Ethology and Evolutionary Psychology Track & Minor

The purpose of the EEP track and minor is to train students in the integration of the biological, behavioral, and social sciences through the unifying principles of evolutionary theory. This integration is being actively fostered by the emergence of an Evolutionary Psychology built upon and consistent with the principles of evolutionary biology. In Evolutionary Psychology, the individual is viewed as having both a cultural and an evolutionary history. Through the shaping force of Natural Selection, the mind has evolved sophisticated behaviorally-related learning devices for solving adaptive problems that recurred throughout its evolutionary history. Hence, genetic influences are acknowledged in both the universal structure of the mind and in behavioral differences among individuals. Evolutionary Psychology can enrich research on many topics in the social and behavioral sciences, including language development, aggression, altruism, cognition, and the cultural transmission of traits. The systematic application of evolutionary theory can also assist the progress of neuroscience by providing better theoretical foundations for an understanding of the adaptive design and functional requirements of evolved brain structures and neural architecture. 

The Ethology and Evolutionary Psychology (EEP) minor has an interdisciplinary emphasis. The required core course for the EEP minor, The Design of the Mind: Genes, Adaptation, and Behavior, is cross-listed in both Psychology and Family Studies and Human Development. Approved elective courses for this minor are taught by colleagues from Anthropology, Arizona Research Laboratories Division of Neuroscience (ARLDN), Ecology and Evolutionary Biology, Entomology, Family Studies, and Psychology. The EEP group focuses on the emerging multidisciplinary convergence occasioned by the complementary needs of substantively related fields that are traditionally compartmentalized within separate disciplines. For example, ethologists and behavioral ecologists within the biological sciences, at least since the time of Tinbergen, have been interested in the proximate as well as the ultimate causation of behavior to complete a truly comprehensive approach to the research program of behavioral biology. Many behavioral ecologists, unsatisfied with "black box" approaches to behavior, adapt the intellectual and methodological tools developed within the traditional psychological sciences for detailed analyses of behavioral mechanisms, including attention to the adaptive significance of individual differences than is typical within Evolutionary Psychology. Similarly, the application of systematic observational techniques to the quantitative ethology of both human and nonhuman animals continues to play a strong role within our program. Preference is given to graduate applicants with a background in the natural sciences.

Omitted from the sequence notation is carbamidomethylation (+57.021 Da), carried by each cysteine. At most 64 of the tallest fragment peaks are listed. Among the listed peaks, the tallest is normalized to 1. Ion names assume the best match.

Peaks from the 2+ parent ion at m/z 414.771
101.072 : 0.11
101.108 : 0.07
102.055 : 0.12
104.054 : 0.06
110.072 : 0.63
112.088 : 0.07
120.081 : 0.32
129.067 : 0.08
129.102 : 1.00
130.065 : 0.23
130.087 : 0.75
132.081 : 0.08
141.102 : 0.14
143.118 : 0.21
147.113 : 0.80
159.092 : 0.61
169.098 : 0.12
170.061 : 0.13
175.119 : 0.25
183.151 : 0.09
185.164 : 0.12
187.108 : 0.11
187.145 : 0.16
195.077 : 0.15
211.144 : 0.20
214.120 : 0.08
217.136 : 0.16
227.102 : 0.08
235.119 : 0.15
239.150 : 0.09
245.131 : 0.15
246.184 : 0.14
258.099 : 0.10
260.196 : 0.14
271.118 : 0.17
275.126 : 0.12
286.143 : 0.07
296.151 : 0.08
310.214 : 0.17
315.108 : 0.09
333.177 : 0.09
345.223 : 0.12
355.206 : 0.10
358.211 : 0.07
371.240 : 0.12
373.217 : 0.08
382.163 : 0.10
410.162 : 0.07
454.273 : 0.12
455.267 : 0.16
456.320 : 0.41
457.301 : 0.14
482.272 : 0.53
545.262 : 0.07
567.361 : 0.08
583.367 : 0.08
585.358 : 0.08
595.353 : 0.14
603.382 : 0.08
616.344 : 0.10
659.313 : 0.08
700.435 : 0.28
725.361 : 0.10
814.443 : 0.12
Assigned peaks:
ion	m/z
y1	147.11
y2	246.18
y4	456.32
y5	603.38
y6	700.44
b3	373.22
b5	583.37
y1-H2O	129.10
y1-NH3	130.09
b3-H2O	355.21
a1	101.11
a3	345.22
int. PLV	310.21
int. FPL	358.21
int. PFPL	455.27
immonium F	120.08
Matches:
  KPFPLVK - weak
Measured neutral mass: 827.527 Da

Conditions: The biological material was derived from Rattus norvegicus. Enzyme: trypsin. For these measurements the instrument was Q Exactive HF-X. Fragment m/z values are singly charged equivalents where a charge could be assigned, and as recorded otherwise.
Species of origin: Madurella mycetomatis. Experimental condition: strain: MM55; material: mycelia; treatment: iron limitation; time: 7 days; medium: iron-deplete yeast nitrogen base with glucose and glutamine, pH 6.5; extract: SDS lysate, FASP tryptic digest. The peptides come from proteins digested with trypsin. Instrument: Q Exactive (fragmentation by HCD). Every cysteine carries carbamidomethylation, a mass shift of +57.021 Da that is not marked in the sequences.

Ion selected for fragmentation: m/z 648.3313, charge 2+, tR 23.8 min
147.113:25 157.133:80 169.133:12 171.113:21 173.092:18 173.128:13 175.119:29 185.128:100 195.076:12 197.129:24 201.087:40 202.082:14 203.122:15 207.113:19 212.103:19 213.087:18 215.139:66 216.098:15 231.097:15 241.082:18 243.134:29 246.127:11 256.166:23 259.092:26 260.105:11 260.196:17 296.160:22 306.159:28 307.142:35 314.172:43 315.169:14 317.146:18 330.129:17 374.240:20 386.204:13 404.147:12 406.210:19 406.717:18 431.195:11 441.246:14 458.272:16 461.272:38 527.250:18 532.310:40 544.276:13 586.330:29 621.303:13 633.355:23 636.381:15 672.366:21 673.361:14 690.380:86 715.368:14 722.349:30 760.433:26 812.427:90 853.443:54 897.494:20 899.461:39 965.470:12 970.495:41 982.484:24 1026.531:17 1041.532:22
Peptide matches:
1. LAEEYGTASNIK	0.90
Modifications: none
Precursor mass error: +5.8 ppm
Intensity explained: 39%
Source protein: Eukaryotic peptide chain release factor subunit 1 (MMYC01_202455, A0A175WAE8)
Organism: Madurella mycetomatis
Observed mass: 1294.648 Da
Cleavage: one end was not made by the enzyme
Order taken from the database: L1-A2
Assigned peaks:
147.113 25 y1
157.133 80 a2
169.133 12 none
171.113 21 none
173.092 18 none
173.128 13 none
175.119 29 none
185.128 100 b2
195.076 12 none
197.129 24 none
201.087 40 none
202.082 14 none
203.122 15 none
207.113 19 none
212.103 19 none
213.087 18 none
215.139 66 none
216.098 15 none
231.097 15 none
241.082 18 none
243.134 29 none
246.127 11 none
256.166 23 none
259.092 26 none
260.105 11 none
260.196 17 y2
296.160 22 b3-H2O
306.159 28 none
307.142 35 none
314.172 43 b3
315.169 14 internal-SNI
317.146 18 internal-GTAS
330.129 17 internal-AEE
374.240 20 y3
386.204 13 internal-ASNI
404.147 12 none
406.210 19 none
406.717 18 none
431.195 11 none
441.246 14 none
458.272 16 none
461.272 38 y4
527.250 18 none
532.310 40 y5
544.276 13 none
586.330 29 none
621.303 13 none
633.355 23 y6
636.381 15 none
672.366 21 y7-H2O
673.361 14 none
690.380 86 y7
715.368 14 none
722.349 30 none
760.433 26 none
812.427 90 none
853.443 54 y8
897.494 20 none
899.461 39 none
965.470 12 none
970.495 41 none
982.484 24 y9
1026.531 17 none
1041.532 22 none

Students interested in the EEP track should apply to the CNS program.